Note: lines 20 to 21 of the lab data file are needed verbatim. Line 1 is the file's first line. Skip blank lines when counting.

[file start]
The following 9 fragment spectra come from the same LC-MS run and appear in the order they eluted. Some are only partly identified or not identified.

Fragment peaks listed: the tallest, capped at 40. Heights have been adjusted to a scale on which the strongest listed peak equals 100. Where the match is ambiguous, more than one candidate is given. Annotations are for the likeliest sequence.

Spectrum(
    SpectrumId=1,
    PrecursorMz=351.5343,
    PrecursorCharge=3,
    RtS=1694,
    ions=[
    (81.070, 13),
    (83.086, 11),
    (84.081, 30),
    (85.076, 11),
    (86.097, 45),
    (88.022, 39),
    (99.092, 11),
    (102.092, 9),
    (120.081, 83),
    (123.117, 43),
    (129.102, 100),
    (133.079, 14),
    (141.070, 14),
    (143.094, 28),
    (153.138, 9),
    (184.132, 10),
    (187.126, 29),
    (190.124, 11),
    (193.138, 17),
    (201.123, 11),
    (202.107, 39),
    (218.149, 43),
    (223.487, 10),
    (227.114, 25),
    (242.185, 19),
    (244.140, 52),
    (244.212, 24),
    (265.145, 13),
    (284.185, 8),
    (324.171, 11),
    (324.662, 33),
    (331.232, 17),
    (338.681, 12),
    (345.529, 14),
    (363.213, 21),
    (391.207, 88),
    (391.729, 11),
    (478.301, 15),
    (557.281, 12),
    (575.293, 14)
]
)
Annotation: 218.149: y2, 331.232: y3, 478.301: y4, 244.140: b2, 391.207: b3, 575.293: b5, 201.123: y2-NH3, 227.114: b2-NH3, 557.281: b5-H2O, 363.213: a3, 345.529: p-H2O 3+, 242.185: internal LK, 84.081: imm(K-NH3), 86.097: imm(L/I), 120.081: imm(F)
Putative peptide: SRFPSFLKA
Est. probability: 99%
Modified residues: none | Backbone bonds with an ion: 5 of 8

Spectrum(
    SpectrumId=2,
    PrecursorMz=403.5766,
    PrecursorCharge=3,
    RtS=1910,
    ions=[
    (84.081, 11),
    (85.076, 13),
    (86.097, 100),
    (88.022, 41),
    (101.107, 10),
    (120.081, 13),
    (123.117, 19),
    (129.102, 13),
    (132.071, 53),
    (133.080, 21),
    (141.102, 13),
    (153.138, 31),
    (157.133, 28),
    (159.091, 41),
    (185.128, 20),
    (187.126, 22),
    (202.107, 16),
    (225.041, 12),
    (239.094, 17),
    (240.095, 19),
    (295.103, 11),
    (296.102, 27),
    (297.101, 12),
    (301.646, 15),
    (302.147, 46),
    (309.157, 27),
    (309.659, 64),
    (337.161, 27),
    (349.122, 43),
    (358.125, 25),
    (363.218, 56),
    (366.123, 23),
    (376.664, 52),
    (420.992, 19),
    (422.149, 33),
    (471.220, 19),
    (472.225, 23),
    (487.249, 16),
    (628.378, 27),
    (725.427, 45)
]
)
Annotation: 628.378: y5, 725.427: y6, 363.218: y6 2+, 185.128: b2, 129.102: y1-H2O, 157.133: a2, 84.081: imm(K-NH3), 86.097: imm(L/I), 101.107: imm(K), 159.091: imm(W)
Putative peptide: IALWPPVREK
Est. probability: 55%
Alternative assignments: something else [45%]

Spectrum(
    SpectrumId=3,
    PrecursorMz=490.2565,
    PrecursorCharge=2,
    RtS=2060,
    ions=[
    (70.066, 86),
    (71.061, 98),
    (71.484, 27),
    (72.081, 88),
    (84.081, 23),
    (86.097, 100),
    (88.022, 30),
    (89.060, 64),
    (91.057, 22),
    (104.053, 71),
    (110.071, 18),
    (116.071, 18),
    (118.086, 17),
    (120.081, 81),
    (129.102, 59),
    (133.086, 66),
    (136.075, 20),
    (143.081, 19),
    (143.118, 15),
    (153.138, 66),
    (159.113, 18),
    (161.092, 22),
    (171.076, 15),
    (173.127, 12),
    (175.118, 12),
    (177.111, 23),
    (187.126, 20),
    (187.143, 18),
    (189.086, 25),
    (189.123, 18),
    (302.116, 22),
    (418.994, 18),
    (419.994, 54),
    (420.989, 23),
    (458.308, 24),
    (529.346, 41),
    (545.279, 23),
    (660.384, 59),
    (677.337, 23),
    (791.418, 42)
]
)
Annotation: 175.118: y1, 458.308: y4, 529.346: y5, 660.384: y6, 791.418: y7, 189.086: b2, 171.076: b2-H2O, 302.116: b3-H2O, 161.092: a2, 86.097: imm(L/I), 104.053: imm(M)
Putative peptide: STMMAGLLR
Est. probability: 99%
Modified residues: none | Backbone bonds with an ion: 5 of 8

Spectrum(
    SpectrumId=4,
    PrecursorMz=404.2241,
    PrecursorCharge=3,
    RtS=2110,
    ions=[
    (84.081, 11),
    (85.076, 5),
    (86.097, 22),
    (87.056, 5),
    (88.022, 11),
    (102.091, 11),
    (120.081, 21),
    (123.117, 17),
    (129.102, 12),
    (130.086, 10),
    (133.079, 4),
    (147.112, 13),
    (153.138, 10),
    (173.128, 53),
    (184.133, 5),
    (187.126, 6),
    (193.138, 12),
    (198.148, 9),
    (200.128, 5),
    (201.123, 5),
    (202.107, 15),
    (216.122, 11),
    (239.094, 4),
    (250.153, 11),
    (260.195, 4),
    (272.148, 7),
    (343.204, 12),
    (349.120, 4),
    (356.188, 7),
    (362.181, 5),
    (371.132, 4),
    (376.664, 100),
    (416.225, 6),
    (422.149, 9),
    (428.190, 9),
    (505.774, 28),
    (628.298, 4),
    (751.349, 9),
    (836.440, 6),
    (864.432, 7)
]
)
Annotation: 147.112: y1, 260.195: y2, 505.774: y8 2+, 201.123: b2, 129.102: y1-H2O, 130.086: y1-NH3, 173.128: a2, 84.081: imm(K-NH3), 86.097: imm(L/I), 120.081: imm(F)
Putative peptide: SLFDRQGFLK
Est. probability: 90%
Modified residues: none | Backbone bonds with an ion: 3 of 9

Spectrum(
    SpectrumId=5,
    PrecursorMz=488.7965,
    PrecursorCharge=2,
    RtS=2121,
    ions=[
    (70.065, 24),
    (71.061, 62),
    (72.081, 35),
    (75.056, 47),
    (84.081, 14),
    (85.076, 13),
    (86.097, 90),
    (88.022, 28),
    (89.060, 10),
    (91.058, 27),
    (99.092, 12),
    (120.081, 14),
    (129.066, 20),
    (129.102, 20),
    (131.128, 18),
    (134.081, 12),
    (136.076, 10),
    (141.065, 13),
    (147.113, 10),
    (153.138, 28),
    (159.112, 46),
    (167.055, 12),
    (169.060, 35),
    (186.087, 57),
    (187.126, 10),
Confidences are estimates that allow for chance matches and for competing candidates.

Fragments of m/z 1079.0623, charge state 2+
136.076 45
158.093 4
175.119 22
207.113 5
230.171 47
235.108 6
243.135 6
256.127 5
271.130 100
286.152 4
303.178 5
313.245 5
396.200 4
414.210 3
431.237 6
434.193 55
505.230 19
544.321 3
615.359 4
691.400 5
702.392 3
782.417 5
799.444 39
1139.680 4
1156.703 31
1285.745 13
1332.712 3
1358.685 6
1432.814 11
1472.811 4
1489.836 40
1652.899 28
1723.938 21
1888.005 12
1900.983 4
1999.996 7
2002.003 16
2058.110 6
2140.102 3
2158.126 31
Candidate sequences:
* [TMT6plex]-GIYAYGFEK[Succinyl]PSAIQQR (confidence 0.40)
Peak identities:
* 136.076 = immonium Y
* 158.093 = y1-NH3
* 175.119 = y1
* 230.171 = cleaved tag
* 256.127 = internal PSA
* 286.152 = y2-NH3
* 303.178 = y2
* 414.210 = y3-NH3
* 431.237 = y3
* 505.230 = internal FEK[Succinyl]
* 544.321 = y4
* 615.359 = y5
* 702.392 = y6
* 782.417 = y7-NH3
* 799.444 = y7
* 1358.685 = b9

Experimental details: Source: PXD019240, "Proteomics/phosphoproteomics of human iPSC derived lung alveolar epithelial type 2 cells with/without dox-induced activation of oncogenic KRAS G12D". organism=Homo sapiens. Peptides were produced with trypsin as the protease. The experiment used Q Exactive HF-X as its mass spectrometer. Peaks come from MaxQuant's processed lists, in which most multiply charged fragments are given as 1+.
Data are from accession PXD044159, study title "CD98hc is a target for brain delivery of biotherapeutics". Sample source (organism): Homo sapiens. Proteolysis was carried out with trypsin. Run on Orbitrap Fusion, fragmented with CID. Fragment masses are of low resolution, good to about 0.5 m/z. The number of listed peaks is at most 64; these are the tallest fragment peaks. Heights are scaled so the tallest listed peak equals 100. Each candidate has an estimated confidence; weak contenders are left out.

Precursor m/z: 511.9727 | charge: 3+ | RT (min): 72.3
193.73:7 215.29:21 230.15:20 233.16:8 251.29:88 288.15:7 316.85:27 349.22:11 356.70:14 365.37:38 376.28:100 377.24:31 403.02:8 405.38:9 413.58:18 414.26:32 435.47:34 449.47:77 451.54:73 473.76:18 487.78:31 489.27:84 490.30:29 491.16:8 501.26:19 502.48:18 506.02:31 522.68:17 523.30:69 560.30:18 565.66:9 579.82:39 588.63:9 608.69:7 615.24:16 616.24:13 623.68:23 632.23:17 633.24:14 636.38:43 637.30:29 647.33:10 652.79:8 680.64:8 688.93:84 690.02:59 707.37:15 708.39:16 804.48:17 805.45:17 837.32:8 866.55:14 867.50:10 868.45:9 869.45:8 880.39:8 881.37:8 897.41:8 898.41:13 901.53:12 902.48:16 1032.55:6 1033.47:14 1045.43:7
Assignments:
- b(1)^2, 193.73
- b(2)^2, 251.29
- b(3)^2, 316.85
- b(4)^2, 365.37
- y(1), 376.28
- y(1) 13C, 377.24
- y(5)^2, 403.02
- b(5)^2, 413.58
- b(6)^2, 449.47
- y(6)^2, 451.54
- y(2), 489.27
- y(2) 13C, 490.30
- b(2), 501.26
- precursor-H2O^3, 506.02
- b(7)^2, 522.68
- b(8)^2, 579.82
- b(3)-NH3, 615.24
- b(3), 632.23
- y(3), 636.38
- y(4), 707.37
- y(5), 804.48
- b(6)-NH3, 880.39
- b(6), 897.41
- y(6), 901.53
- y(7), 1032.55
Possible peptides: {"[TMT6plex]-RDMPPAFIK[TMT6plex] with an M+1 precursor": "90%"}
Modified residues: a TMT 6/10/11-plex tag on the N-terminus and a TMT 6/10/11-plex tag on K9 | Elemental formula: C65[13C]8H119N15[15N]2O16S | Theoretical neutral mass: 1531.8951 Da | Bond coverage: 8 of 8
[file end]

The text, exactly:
    (133.079, 14),
    (141.070, 14),